DeWayne Craddock took a moment to brush his teeth at work, as he always did, on Friday before killing 12 people and wounding four others at the Virginia Beach Municipal Center, a co-worker recalled.
Joseph Scott, an engineering technician, said he exchanged pleasantries with the quiet, 40-year-old certified professional engineer for the city in the bathroom shortly before the carnage.
"I said, 'How are you doing?' He said he was doing OK," Scott remembered. "I asked, 'Any plans for the weekend?' And he said, 'No.' I said, 'Well, have a good day.' And he said the same to me."
Scott went home for the day. There was no sign of what was to come.
"I'm sure I'm going to hear all kinds of things about DeWayne, but I liked him," Scott told CNN. "I worked with him. He was what I thought was a good person. When we were together, we would talk about family, friends, things that we were going to do, trips we were going to take and things like that."
Scott said he worked with Craddock, whom a Virginia government source has called a "disgruntled employee," for several years.
Scott said he doesn't want Craddock "painted as an evil person -- something happened, but it wasn't his nature," adding that he lost many friends Friday.
Craddock walked into the city building Friday afternoon and opened fire, police said.
Four officers who responded to the scene followed the sound of his gunshots and engaged him in a "long gunbattle," police Chief James Cervera said. He suffered injuries during a gunfight with officers and died shortly afterward, Cervera said.
Authorities are still investigating a motive. Officials declined to answer questions Saturday about whether Craddock had threatened anyone in the building previously or faced discipline at work.
Gunman was engineer for city
Craddock was a certified professional engineer for the city of Virginia Beach in the public utilities department for about 15 years. He is listed on department news releases as a point of contact for information on local road projects over the past several years.
Before working for the city, Craddock was a project manager for a Virginia-based engineering firm. The firm's 2003 hiring of Craddock was detailed in a local business newspaper that reported he had a bachelor's degree in civil engineering from Old Dominion University.
Craddock obtained his certified professional engineer license in the state in 2008, according to Virginia's Department of Professional and Occupational Regulation. The license was to expire in June 2020.
He enlisted in the Virginia National Guard in April 1996, according to spokesman A.A. Puryear. He was assigned to the Norfolk-based 1st Battalion, 111th Field Artillery Regiment, 116th Infantry Brigade Combat Team as a 13B cannon crew member.
He was discharged in April 2002 and held the rank of specialist at the time, the spokesman said. His records did not indicate overseas deployments.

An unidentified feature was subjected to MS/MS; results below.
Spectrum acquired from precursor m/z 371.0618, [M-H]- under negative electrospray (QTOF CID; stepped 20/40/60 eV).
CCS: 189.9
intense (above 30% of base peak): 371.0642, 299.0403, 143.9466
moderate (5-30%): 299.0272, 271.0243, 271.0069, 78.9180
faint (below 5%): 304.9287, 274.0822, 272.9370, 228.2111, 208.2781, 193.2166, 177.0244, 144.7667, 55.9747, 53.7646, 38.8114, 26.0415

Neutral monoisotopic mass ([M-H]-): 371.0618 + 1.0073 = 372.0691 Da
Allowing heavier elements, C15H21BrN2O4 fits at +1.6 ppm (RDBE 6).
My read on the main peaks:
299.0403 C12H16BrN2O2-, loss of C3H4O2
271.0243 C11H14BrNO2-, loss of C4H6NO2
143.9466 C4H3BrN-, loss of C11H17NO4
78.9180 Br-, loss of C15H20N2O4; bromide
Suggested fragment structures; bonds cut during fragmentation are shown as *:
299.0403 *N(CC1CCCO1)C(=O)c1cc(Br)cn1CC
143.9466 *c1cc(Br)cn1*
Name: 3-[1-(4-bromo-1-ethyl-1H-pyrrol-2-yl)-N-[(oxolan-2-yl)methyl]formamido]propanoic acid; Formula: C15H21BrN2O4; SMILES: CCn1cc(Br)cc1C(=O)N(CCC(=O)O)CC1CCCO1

Craddock's parents, reached by phone Friday evening, confirmed to CNN that their son worked for Virginia Beach's public utilities department but said they weren't aware of any trouble he was having with his employer.
A search of online court records in Virginia Beach and surrounding counties shows Craddock was cited for a motor vehicle infraction in 2013 but nothing else.
He kept to himself, neighbor says
Clarisa Morel, 22, lives next door to Craddock's apartment, where the shooter had what appeared to be three security cameras set up in a pair of windows looking out onto the grassy complex.
She had just arrived home Friday night when police launched flash-bangs at his apartment. Morel said she heard an officer over a loud speaker saying, "Step out with your hands up."
Morel has lived in the apartment for two years but only remembered interacting with Craddock once, a few months ago.
Craddock was in front of his apartment with two other people, smoking what smelled like marijuana, Morel said.
"He catcalled me," she told CNN. "He said, 'Oh, hey girl, how you doing,' stuff like that. ... I was intimidated by him. I know when I'm uneasy about people."
Another neighbor told CNN affiliate WAVY that the gunman kept to himself and was always in and out of his apartment with a book bag.
Cassetty Howerin, 23, lived below Craddock and said he was awake during all hours of the night.
"You heard him walking around; he would drop stuff at like 2 a.m., and me and my roommate would try to figure out what he was doing," Howerin said.
His neighbors said they rarely saw him.
He didn't engage in much talk, Howerin said, adding "in the year I've been there, we've maybe had three conversations and that's about it.
"I know what gym he goes to. That's about it."
He would just go in and out, the neighbor said. By the time Howerin would wake up and leave at 7 a.m., he was gone.
"I never saw him take trash out, never saw him bring groceries in, never saw people coming in or out," the neighbor said. "He was very to himself."
Howerin said the shooting has left neighbors petrified. "I live right under him, so that could have easily been me or my girlfriend or my roommate," Howerin said.
Despite their few conversations, he "seemed like a nice guy," Howerin said. "He introduced himself when we first moved in. That's just crazy."
Craddock looked like a "jacked guy, he stood maybe 6 foot and he always carried a book bag with him. That's all I really know," Howerin said.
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